(4/769) Nasal immunization induces Haemophilus influenzae-specific Th1 and Th2 responses with mucosal IgA and systemic IgG antibodies for protective immunity.
To determine the efficacy of a mucosal vaccine against nontypeable Haemophilus influenzae (NTHi), mice were immunized nasally, orally, intratracheally, or intraperitoneally with NTHi antigen together with cholera toxin. Antigen-specific IgA antibody titers in nasal washes and the numbers of antigen-specific IgA-producing cells in nasal passages showed the greatest increases in mice immunized nasally. Cytokine analysis showed that interferon-gamma, interleukin (IL)-2, IL-5, IL-6, and IL-10 were induced by nasal immunization, suggesting that Th2- and Th1-type cells were generated. Furthermore, bacterial clearance of a homologous strain of NTHi from the nasal tract was significantly enhanced in the nasal immunization group. These findings suggest that nasal immunization is an effective vaccination regimen for the induction of antigen-specific mucosal immune responses, which reduce the colonization of NTHi in the nasal tract. (+info)
(5/769) Neonatal exposure to the food mutagen 2-amino-1-methyl-6-phenylimidazo[4,5-b]pyridine via breast milk or directly induces intestinal tumors in multiple intestinal neoplasia mice.
We examined whether the food mutagen 2-amino-1-methyl-6-phenylimidazo[4,5-b]pyridine (PhIP) could increase intestinal tumorigenesis in neonatal C57BL/6J-Min/+ mice, a murine model for familial adenomatous polyposis. Min/+ mice are heterozygous for a nonsense mutation in the adenomatous polyposis coli gene and spontaneously develop multiple intestinal adenomas, primarily in the small intestine. Neonatal Min/+ mice (3-6 days old) were exposed to PhIP via breast milk from lactating dams given 8 s.c. injections of 50 mg/kg PhIP three times a week or to 8 s.c. injections of 25 or 50 mg/kg PhIP directly, over the same period. At the age of 11 weeks, the number, diameter and location of the intestinal tumors were scored. Remarkably, a 2- to 4-fold increase in the number of small intestinal tumors was seen in Min/+ mice exposed to PhIP via breast milk (P < 0.001). To our knowledge, this is the first time PhIP has been reported to induce tumors following exposure via breast milk from PhIP-exposed dams. Upon direct exposure to 50 mg/kg PhIP, a 6- to 9-fold increase in the number of small intestinal tumors was observed (P < 0.001). The diameter of the PhIP-induced small intestinal tumors was slightly increased (P < 0.001). In the colon, a 3- to 4-fold increase in the number of tumors was seen in Min/+ mice exposed to PhIP via breast milk (P = 0. 004). Direct exposure to 50 mg/kg PhIP caused a 2- to 6-fold increase in the number of colonic tumors (P = 0.014). The PhIP-induced colonic tumors were located more distally and displayed a smaller diameter than the tumors from the controls (P < 0.05). In contrast to a previous study, where PhIP showed only a moderate tumorigenic effect in adult Min/+ mice, the present study demonstrates a strong tumorigenic effect of PhIP in neonatally exposed Min/+ mice, even after exposure via breast milk from PhIP-exposed dams. (+info)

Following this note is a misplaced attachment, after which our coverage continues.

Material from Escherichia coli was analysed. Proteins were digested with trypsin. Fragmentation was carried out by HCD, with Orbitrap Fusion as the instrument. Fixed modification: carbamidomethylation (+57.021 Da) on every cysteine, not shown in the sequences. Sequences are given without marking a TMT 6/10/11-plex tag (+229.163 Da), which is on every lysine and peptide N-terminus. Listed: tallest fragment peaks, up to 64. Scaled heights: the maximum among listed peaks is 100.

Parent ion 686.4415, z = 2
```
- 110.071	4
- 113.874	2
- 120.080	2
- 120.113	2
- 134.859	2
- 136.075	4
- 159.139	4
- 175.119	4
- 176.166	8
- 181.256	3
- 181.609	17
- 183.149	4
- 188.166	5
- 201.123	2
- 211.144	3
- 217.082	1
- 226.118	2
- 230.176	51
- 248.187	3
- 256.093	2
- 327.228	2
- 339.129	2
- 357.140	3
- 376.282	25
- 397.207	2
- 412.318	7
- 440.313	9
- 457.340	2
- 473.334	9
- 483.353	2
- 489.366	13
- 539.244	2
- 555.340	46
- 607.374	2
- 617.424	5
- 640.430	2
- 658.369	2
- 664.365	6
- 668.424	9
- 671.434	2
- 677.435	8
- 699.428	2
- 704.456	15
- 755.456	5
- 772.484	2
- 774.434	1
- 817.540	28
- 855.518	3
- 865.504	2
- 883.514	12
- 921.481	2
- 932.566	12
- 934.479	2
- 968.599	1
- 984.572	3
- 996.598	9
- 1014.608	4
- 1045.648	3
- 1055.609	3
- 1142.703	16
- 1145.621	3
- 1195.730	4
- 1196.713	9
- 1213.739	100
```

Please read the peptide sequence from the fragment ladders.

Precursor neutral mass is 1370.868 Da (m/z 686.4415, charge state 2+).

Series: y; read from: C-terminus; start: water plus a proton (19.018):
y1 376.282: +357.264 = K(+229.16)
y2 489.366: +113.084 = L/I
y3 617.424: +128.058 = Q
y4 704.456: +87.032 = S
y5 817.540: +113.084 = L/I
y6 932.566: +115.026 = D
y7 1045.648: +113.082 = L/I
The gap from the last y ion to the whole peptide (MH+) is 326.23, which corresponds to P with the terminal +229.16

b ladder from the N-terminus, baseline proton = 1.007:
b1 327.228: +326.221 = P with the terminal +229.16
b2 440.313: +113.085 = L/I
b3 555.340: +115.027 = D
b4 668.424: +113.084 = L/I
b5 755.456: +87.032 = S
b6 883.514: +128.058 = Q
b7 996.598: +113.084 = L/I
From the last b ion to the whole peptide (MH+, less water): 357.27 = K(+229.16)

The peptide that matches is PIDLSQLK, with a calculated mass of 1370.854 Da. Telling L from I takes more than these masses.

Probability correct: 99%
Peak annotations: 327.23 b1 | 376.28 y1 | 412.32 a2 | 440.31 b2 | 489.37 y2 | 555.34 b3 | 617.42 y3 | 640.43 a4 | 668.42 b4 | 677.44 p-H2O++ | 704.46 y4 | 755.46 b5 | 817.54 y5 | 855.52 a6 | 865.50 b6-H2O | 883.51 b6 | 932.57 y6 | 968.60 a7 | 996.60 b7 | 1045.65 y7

(6/769) Intracoronary and intravenous administration of basic fibroblast growth factor: myocardial and tissue distribution.
Therapeutic angiogenesis using various heparin-binding growth factors is a promising treatment for ischemic heart disease. Single dose intracoronary (IC) or i.v. delivery are most practical for clinical use. This study was designed to investigate the myocardial and tissue deposition of basic fibroblast growth factor (bFGF) after IC and i.v. administration in normal and chronically ischemic animals. Twenty-four Yorkshire pigs were used (12 normal and 12 ischemic animals) with IC and i.v. administration of 125I-bFGF (25 microCi) combined with cold bFGF (30 microg) and heparin (3 mg). Tissue and myocardial distribution was determined at 1 and 24 h by measuring 125I-bFGF specific activity and by organ and light level autoradiography. The liver accounted for the majority of 125I-bFGF activity at 1 h (37.6 +/- 17.1% for IC and 42.1 +/- 17.7% for i.v. delivery), with a reduction to 2.8 +/- 1.5% for IC and 1.5 +/- 0.9% for i.v. delivery by 24 h. Total cardiac specific activity at 1 h was 0.88 +/- 0.89% for IC and 0.26 +/- 0.08% for i.v. administration (p =.12) and decreased to 0.05 +/- 0.04% (p =.05, versus 1 h) and 0. 04 +/- 0.01% (p <.001, versus 1 h) at 24 h, respectively. IC but not i.v. delivery resulted in higher deposition in ischemic than normal myocardium. IC delivery resulted in enhanced bFGF deposition only in myocardial territories subtended by the infused artery. Intravenous delivery compares favorably with IC delivery with a 3- to 4-fold reduction in myocardial deposition at 1 h and with similar solid organ deposition. The less invasive nature of i.v. delivery, its potential for repeat administration, and its applicability to a larger population may offset its resultant reduced myocardial deposition. Efficacy studies are ongoing. (+info)